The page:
first_img Buy It! Princess Diana’s humble little 1981 Ford Escort is up for auction An engagement gift from Prince Charles, the car is being sold by a Princess Di “superfan” PlayThe Rolls-Royce Boat Tail may be the most expensive new car everPlay3 common new car problems (and how to prevent them) | Maintenance Advice | Driving.caPlayFinal 5 Minivan Contenders | Driving.caPlay2021 Volvo XC90 Recharge | Ministry of Interior Affairs | Driving.caPlayThe 2022 Ford F-150 Lightning is a new take on Canada’s fave truck | Driving.caPlayBuying a used Toyota Tundra? Check these 5 things first | Used Truck Advice | Driving.caPlayCanada’s most efficient trucks in 2021 | Driving.caPlay3 ways to make night driving safer and more comfortable | Advice | Driving.caPlayDriving into the Future: Sustainability and Innovation in tomorrow’s cars | Driving.ca virtual panelPlayThese spy shots get us an early glimpse of some future models | Driving.ca The Japanese government lead the way in 2016 when it adopted rules allowing automakers to use cameras instead of mirrors. In 2016, technology supplier Ichikoh Industries forecasted that by 2023, 29 percent of the Japanese market would have cameras and monitors in place of regular mirrors, about 2.3 million vehicles. The Rolls-Royce Boat Tail may be the most expensive new car ever COMMENTSSHARE YOUR THOUGHTS See More Videos The cameras capture a clearer image than conventional mirrors, which is especially helpful in bad weather conditions where visibility can be compromised. The cameras could also be repositioned automatically to areas such as blind spots during lane changes, or to better view the curb while parking.Created with Raphaël 2.1.2Created with Raphaël 2.1.2The new camera-based rearview mirrors on the Japanese-market 2019 Lexus ES 300h. We encourage all readers to share their views on our articles using Facebook commenting Visit our FAQ page for more information. advertisement Trending in Canada RELATED TAGSES 300hLexusLuxury CarsLuxury VehiclesNew Vehicles Handout / Lexus The cameras will only be available in Japan initially, and only on the new ES 300h Version L, but Lexus will determine whether to bring them to the U.S. after reviewing the feedback from buyers. Created with Raphaël 2.1.2Created with Raphaël 2.1.2 The new camera-based rearview mirrors on the Japanese-market 2019 Lexus ES 300h.  Handout / Lexus The next Lexus ES will no longer have conventional side mirrors, and in their place will instead employ cameras that project the rear-facing image onto small screens located on the inside A-pillars.Mirrorless vehicles have been proposed by stylists for some time now, but Lexus is the first to put the technology into a production car. The automaker’s said it will improve safety, visibility and cabin solitude.Mirrorless cars may also have an improved fuel economy due to the lower drag of the slim camera housing; wind noise and visibility will also be improved. Trending Videos ‹ Previous Next ›last_img read more

These AWD large luxury crossovers come with up to $7,000 off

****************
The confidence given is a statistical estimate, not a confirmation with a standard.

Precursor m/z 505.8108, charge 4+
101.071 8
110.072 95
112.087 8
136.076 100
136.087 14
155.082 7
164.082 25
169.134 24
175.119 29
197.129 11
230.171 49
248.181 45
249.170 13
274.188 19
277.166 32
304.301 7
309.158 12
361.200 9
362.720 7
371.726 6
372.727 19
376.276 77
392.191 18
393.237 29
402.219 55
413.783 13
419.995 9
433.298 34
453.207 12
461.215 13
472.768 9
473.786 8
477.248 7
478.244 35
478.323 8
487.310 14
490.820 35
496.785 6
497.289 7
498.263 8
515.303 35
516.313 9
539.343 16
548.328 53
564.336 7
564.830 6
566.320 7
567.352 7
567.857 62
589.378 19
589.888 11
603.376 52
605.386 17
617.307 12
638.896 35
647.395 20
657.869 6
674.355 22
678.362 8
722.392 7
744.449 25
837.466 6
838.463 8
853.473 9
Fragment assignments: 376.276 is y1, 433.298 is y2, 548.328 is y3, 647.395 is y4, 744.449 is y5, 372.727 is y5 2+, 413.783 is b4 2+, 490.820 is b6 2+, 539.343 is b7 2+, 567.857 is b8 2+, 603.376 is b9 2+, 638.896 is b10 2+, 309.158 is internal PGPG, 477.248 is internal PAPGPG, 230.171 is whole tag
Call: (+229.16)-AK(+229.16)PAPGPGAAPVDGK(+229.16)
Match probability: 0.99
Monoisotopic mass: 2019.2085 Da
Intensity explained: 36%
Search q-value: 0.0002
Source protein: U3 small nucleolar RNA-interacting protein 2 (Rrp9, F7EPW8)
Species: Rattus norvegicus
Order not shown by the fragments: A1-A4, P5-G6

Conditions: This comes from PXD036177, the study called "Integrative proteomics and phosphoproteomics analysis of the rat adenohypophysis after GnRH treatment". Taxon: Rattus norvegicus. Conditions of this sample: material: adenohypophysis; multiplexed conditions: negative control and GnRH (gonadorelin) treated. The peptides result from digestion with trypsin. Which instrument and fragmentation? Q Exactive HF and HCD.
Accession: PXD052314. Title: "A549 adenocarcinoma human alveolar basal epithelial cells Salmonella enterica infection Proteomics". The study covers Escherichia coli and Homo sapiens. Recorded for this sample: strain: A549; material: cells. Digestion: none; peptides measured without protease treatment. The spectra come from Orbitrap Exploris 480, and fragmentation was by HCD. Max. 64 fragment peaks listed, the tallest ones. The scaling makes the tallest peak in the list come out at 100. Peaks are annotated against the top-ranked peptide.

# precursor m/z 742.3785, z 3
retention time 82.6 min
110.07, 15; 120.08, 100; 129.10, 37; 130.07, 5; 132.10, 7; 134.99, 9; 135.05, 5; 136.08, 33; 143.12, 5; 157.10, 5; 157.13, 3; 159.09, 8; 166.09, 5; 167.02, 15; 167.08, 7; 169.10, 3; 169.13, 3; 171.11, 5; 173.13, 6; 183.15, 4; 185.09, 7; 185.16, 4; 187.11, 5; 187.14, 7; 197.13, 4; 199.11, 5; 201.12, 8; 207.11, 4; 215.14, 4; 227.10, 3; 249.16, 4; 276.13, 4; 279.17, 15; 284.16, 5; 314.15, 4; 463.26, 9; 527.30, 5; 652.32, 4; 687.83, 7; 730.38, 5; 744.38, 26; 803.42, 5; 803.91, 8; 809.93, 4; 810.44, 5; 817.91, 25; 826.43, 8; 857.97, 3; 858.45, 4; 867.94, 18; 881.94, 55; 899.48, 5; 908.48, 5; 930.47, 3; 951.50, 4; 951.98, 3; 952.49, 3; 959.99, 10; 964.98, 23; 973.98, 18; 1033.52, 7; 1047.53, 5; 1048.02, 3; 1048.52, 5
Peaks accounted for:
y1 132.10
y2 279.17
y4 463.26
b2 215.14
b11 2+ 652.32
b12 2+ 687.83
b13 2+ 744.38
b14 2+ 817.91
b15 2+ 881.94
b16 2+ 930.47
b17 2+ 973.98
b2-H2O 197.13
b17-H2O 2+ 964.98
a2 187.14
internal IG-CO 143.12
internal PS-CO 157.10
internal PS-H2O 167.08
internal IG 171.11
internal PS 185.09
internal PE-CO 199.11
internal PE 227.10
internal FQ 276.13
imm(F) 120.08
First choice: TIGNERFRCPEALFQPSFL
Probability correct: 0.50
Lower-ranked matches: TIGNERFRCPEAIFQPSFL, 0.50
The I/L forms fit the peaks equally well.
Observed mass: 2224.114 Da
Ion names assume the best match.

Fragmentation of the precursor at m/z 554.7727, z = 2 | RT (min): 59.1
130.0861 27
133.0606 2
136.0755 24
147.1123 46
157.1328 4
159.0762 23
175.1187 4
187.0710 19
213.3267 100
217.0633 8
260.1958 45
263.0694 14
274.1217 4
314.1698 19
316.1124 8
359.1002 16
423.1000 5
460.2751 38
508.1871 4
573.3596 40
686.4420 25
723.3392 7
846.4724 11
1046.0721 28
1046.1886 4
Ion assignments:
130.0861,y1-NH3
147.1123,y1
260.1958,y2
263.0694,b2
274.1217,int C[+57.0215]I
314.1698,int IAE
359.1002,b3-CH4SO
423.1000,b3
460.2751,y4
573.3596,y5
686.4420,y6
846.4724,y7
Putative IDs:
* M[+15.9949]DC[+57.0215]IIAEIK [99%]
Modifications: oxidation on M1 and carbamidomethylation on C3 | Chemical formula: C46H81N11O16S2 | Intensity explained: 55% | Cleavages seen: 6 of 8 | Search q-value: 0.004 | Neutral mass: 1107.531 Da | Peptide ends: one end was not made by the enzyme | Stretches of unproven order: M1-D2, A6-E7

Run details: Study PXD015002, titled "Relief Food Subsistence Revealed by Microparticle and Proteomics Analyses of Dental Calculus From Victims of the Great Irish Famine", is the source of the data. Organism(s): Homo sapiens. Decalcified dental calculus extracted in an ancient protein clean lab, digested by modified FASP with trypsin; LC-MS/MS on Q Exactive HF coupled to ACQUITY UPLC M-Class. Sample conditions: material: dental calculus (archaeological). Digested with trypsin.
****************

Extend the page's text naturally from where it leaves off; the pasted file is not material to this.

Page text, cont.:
first_img The first two rows of seating offer plenty of space, the third row not so much—it’s really only for kids, but it does have a power-folding feature, which eases the transition. The cargo space with all rows in use rates 295 litres; it measures 890 litres with the third row down, and 2,075 with everything flat.Blind-spot monitoring, Audi pre-sense basic and a top-view camera are standard features. To get lane keep assist, a camera with distance senor and auto high beams requires the $900 Driver Assist package. It is money well-invested. Adaptive cruise control with stop/go functionality, traffic jam assist and Audi pre-sense plus, among other things, requires the $3,400 Driver Assist Plus package.The featured Q7 arrives with a 2.0-litre turbocharged four-cylinder that pushes 252 horsepower and 272 pound-feet of torque through an eight-speed automatic transmission and quattro all-wheel-drive. The latter sends 60 per cent of the torque to the rear wheels and 40 per cent to the front under normal driving conditions. However, it can transfer as much as 70 per cent to the front wheels and up to 85 per cent to the rears when needed, and it does so seamlessly.The combination brings a run to 100 kilometres an hour in 7.4 seconds, it has a posted average fuel economy of 11.0 litres per 100 kilometres and a tow capacity of 2,000 kilograms.The Q7 remains one of the most dynamic rides in the segment. It feels light on its tires, there’s minimal body roll and the response to steering input is both fast and reassuring. On the flip side, it cruises the highway in fine fashion.The Audi Q7 Progressiv arrives with a combined Unhaggle discount of $3,000 and a pre-tax sticker of $67,480.2018 Lexus RX 350LCreated with Raphaël 2.1.2Created with Raphaël 2.1.22018 Lexus RX 350 PlayThe Rolls-Royce Boat Tail may be the most expensive new car everPlay3 common new car problems (and how to prevent them) | Maintenance Advice | Driving.caPlayFinal 5 Minivan Contenders | Driving.caPlay2021 Volvo XC90 Recharge | Ministry of Interior Affairs | Driving.caPlayThe 2022 Ford F-150 Lightning is a new take on Canada’s fave truck | Driving.caPlayBuying a used Toyota Tundra? Check these 5 things first | Used Truck Advice | Driving.caPlayCanada’s most efficient trucks in 2021 | Driving.caPlay3 ways to make night driving safer and more comfortable | Advice | Driving.caPlayDriving into the Future: Sustainability and Innovation in tomorrow’s cars | Driving.ca virtual panelPlayThese spy shots get us an early glimpse of some future models | Driving.ca Buy It! Princess Diana’s humble little 1981 Ford Escort is up for auction An engagement gift from Prince Charles, the car is being sold by a Princess Di “superfan” Trending in Canada Manufacturer Suggested Retail Price: $66,050Lexus Canada Incentive*: $4,867Unhaggle Savings: $2,500Total Savings: $7,367Mandatory Fees (Freight, Govt. Fees): $2,215Total Before Tax: $60,898 – click here for exclusive local pricingThe Lexus RX 350L is new for 2018. It differs from the regular RX 350 by adding 110-millimetres to the back end, which allows it to accommodate a third row seat. There is enough space for two adults in the middle row, although legroom is tighter than the regular model. With the kid-only third row upright there’s 210 litres of space. Powering it down opens up 650 litres of cargo space, and there’s 1,650 litres with all rows folded flat. The rest of the cabin is finished with top-notch materials and the fit/finish to match. It is also feature-rich— he list of amenities includes heated/cooled leather eight-way power front seats, heated steering wheel, panoramic moonroof and an infotainment system that’s anchored by a 12.3-inch screen.The Lexus Safety System + is standard and includes a pre-collision system with automatic braking, lane departure warning, adaptive cruise control and automatic high beams. Add this to standard blind-spot monitoring and rain-sensing wipers, and you have all of the desirable features.The RX 350L’s 3.5-litre V6 makes 290 hp and 263 lb.-ft. of torque—down five and four, respectively, from the regular-length model. It fires that to the road through an eight-speed automatic and all four wheels. Under normal conditions the RX 350L drives its front wheels. However, the Dynamic Torque Control receives input from various sensors it actively alters the torque distribution through an electromagnetic coupling. It can vary the torque from front-drive to 50/50 all-wheel drive or any split between.The Lexus RX 350L runs to 100 km/h in 8.6 seconds and has a posted average fuel economy of 11.1 L/100 km. Lexus does not list a tow capacity.The RX 350L’s primary focus is comfort, which makes it a great long-distance cruiser. However, there is minimal body roll and the response to steering input is crisp and reassuring when it’s pushed into a corner.The Lexus RX 350L has a sticker price of $60,898 after the generous $7,367 combined Unhaggle discount is applied.2018 Volvo XC90 T6Created with Raphaël 2.1.2Created with Raphaël 2.1.22018 Volvo XC90 See More Videos Created with Raphaël 2.1.2Created with Raphaël 2.1.2 2019 Volvo XC90  Handout / Volvo Manufacturer Suggested Retail Price: $63,350Volvo Canada Incentive*: $4,000Unhaggle Savings: $1,000Total Savings: $5,000Mandatory Fees (Freight, Govt. Fees): $2,155Total Before Tax: $60,505 – click here for exclusive local pricingThe 2018 Volvo XC90 continues with some minor changes, including the inclusion of Apple CarPlay and Android Auto. The cabin is elegant with the next-gen infotainment systems taking pride of place. The screen has large touch icons for everything from the phone to navigation and safety functions. It is iPad-like, but with one significant advantage—the driver can operate the screen with gloves on. It also boasts two of the most comfortable 10-way power seats in the business and all the desirable power items including a panoramic moonroof.Move rearward and the middle row is comprised of three individual seats, each of which can be moved to increase third-row legroom or up the cargo capacity. The third row is more usable than most, although it’s still best left to smaller adults or kids. The ability to fold all the seats individually lends a great deal of flexibility, and it boasts 2,427 litres of space with all rows folded.The XC90 Momentum arrives with City Safety with steering support, low- and high-speed collision mitigation with pedestrian, cyclist and large animal detection, lane keep assist, run-off road mitigation, auto after-crash braking (it prevents the XC90 from careening on after a crunch) and rain-sensing wipers. For some inexplicable reason blind-spot monitoring is bundled up in the Vision package.The XC90 T6 employs a 2.0-litre four-cylinder engine that’s both supercharged and turbocharged. This means 316 hp and 295 pound-feet of torque. It works with an eight-speed automatic and a solid all-wheel-drive system. The latter drives the front wheels under normal conditions, but it can send up to 60 per cent of the power rearward when needed. The speedy transfer of power means its action remains invisible.The combination brings a run from rest to 100 km/h of 6.5 seconds, an average fuel economy rating of 10.3 L/100 km and a tow capacity of 2,250 kg.The XC90’s suspension does a good job of balancing the need for comfort with the good roll control. The steering’s weight is adjustable and delivers good feel and feedback. The combination means the XC90 feels alive when driven with authority.The Volvo XC90 T6 Momentum has a large $5,000 combined Unhaggle discount and $60,505 pre-tax price.Compare the Audi Q7, Lexus RX 350L and Volvo XC90 side-by-side right hereTransport Canada does not list any recalls for these three luxury crossovers.The Institute for Highway Safety (IIHS) gives the Audi Q7 Good ratings for all crash tests including the new passenger-side small-offset test, a Superior rating for forward collision prevention, but a Marginal for headlight performance. The Lexus RX is a Top Safety Pick+ with Good ratings for all crash tests (it has yet to be rated for the passenger-side small-offset test), a Superior for forward collision prevention and an Acceptable for headlight performance. The Volvo XC90 is another Top Safety Pick+ with identical ratings to the Lexus RX.The projected resale value of these three luxury crossovers in 2023, after being driven an average of 20,000 km/year, is $24,380 for the Audi Q7 Progressiv, $25,230 for the Lexus RX 350L and $16,030 for the Volvo XC90 T6 Momentum. Handout / Lexus Handout / Volvo RELATED TAGSVolvoXC90LuxuryNew Car DealsLuxury VehiclesNew Car DealsNew Vehiclescenter_img On the last three Fridays of every month, Graeme Fletcher combines manufacturers’ incentives from Unhaggle.com with resale value, dependability and overall ratings to find you the best deal for your money in new cars. This week, we look at luxurious seven-seat crossovers with all-wheel-drive. The hot deals are on the Audi Q7 Progressiv, Lexus RX 350L and Volvo XC90 T6 Momentum.2018 Audi Q7Created with Raphaël 2.1.2Created with Raphaël 2.1.2Audi Q7 COMMENTSSHARE YOUR THOUGHTS Trending Videos This week’s hot Unhaggle deal boils down to a choice between the Audi Q7 and Lexus RX 350L. Both offer the expected quality, comfort and amenities, as well as the ability to ferry seven passengers when needed. If there is difference it boils down to the driving experience. The Q7 has dynamic drive; the RX 350L favours overall comfort. We encourage all readers to share their views on our articles using Facebook commenting Visit our FAQ page for more information. The Rolls-Royce Boat Tail may be the most expensive new car ever advertisement Manufacturer Suggested Retail Price: $67,650Audi Canada Incentive*: $2,500Unhaggle Savings: $500Total Savings: $3,000Mandatory Fees (Freight, Govt. Fees): $2,830Total Before Tax: $67,480 – click here for exclusive local pricingAfter a full rework last year, the second-generation 2018 Audi Q7 carries over with some minor tweaks—blind-spot monitoring is now standard on Progressiv trims like this one. The cabin is graceful in its execution, with quality materials and a host of features including heated/cooled front seats and heated middle row seating, an over-sized panoramic moonroof and Audi’s MMI Plus with navigation. It remains one of the best simply because it can be negotiated easily. ‹ Previous Next ›last_img read more